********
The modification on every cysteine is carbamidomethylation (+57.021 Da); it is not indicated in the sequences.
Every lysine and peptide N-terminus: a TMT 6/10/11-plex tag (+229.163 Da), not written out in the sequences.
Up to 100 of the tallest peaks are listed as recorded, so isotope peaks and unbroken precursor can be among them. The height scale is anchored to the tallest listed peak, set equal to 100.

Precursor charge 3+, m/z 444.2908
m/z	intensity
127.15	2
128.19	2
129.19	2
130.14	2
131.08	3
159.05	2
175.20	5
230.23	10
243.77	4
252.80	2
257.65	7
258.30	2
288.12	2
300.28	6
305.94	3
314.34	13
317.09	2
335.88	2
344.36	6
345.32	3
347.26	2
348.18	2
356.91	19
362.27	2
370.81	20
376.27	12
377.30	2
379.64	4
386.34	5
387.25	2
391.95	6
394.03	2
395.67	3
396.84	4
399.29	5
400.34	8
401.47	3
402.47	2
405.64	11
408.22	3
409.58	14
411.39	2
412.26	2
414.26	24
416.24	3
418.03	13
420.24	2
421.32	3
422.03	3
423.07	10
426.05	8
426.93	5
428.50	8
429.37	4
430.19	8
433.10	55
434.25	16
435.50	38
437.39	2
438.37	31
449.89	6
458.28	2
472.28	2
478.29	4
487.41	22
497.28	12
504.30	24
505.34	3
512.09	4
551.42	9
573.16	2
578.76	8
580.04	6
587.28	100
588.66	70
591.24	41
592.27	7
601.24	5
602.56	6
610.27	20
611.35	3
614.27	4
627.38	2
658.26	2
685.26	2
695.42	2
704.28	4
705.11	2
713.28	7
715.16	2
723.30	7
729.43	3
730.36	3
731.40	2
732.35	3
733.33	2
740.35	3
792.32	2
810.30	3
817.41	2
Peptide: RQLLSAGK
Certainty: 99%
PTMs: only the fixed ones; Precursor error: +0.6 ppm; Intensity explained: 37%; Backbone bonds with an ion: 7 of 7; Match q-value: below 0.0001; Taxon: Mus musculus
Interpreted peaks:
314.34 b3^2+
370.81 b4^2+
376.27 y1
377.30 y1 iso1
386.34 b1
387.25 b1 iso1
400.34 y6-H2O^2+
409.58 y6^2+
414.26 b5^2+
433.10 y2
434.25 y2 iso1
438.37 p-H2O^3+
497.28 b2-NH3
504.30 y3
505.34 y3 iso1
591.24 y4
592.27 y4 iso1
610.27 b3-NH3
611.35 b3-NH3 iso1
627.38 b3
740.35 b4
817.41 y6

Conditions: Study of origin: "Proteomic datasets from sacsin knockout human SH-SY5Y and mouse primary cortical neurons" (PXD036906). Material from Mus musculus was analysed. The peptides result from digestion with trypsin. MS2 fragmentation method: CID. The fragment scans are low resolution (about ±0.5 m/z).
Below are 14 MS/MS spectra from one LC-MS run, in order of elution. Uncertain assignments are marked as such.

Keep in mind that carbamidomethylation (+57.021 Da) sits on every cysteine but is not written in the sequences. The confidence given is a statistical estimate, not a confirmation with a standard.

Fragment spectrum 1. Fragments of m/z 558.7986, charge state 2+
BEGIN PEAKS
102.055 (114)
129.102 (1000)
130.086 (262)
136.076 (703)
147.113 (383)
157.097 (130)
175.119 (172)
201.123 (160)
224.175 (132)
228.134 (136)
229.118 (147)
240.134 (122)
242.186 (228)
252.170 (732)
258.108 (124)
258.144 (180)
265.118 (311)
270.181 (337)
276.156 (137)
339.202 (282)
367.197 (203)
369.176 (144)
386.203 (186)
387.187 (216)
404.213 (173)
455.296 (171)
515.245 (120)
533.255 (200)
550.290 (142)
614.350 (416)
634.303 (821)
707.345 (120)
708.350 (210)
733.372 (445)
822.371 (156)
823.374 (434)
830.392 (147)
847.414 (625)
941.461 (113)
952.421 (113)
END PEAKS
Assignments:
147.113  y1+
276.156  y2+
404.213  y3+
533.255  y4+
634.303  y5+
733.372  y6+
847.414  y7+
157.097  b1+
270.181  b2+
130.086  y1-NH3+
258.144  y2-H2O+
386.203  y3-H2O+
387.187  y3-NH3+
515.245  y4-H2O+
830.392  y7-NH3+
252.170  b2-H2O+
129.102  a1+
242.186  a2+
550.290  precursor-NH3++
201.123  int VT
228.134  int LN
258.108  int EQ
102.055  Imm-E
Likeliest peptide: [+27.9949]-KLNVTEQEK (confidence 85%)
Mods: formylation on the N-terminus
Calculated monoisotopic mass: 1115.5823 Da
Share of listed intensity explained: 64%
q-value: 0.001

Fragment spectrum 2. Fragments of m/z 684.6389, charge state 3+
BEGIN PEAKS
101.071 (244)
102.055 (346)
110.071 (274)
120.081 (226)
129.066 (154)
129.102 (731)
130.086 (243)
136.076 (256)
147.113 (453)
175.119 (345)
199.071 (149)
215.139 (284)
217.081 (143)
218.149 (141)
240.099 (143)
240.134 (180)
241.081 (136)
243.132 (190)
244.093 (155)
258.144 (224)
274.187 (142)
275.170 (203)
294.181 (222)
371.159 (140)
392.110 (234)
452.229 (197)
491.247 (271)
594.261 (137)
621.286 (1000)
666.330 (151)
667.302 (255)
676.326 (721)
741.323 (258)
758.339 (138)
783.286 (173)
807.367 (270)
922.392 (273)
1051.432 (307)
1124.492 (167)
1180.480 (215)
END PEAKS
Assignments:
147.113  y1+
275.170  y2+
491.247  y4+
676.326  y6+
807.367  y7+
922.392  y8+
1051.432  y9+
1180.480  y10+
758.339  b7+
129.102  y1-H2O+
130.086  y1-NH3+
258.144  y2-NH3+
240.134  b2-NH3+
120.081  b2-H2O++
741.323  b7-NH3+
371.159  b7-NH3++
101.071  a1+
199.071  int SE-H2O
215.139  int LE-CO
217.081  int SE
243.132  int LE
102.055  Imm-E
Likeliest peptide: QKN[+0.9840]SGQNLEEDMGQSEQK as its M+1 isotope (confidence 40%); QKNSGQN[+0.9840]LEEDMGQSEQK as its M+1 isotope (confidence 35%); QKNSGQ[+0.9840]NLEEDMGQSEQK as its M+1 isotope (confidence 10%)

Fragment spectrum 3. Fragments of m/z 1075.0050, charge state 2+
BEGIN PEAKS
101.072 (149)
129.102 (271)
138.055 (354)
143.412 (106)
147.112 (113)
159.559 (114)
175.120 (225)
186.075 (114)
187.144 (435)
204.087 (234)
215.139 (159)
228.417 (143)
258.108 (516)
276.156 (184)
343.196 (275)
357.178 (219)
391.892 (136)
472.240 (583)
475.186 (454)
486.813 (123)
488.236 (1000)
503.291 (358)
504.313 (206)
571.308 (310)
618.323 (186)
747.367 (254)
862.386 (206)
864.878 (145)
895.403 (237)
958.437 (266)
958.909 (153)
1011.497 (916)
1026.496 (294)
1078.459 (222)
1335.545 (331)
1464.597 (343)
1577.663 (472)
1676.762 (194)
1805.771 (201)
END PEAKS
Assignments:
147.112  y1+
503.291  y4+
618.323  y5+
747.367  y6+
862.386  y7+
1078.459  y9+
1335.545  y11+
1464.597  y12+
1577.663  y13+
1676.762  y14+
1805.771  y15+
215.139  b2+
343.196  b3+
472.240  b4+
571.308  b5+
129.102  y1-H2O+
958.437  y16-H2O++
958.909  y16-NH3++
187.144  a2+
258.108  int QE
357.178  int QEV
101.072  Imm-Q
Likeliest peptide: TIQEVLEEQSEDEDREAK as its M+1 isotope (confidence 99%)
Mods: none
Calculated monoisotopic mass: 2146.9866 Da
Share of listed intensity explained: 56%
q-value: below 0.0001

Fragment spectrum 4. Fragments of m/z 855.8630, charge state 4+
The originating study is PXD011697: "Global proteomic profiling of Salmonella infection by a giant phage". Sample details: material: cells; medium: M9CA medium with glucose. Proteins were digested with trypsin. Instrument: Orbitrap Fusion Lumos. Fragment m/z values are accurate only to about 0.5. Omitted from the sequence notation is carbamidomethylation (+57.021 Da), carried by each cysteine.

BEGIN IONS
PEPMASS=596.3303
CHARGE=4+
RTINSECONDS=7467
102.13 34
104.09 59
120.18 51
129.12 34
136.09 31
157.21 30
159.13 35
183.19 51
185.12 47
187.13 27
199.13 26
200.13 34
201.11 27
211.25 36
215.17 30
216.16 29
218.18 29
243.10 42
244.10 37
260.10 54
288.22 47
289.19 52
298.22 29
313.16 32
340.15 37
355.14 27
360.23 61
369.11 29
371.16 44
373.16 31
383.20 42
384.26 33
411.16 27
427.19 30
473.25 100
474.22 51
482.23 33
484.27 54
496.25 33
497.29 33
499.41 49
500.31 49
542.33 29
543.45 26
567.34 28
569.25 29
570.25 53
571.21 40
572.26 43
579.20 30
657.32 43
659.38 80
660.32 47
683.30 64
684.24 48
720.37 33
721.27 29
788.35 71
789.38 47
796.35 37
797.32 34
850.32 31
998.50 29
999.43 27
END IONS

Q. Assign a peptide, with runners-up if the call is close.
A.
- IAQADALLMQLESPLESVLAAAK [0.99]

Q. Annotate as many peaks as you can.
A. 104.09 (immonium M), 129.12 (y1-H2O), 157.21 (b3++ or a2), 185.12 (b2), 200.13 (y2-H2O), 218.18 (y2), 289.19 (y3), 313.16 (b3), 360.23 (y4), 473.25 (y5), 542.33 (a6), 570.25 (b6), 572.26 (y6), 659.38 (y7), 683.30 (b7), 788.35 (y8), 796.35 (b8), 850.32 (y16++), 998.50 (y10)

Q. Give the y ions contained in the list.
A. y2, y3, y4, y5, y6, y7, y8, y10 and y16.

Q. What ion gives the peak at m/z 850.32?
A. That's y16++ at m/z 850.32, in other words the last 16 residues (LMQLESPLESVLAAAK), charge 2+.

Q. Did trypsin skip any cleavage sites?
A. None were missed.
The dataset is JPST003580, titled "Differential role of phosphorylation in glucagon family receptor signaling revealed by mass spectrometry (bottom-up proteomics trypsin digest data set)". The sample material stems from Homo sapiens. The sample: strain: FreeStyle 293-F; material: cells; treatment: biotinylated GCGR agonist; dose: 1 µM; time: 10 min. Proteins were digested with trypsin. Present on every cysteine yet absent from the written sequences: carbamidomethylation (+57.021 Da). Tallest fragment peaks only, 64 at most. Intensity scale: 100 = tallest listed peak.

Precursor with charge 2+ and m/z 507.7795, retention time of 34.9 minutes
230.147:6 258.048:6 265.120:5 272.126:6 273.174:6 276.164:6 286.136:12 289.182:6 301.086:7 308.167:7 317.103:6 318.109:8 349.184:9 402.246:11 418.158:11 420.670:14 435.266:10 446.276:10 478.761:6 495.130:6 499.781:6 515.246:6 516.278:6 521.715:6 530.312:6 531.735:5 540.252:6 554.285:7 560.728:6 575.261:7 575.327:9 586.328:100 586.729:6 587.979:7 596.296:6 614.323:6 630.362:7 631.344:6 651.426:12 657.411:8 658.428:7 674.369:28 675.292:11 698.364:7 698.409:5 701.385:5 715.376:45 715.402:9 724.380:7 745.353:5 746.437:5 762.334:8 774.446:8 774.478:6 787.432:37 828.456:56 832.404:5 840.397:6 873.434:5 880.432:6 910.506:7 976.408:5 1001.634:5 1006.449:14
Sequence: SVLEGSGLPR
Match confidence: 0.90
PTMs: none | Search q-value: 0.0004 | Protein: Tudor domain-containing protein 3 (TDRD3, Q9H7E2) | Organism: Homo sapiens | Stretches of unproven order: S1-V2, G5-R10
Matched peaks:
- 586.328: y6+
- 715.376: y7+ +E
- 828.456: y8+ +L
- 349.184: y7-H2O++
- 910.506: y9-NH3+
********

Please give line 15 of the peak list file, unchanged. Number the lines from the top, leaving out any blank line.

252.80	2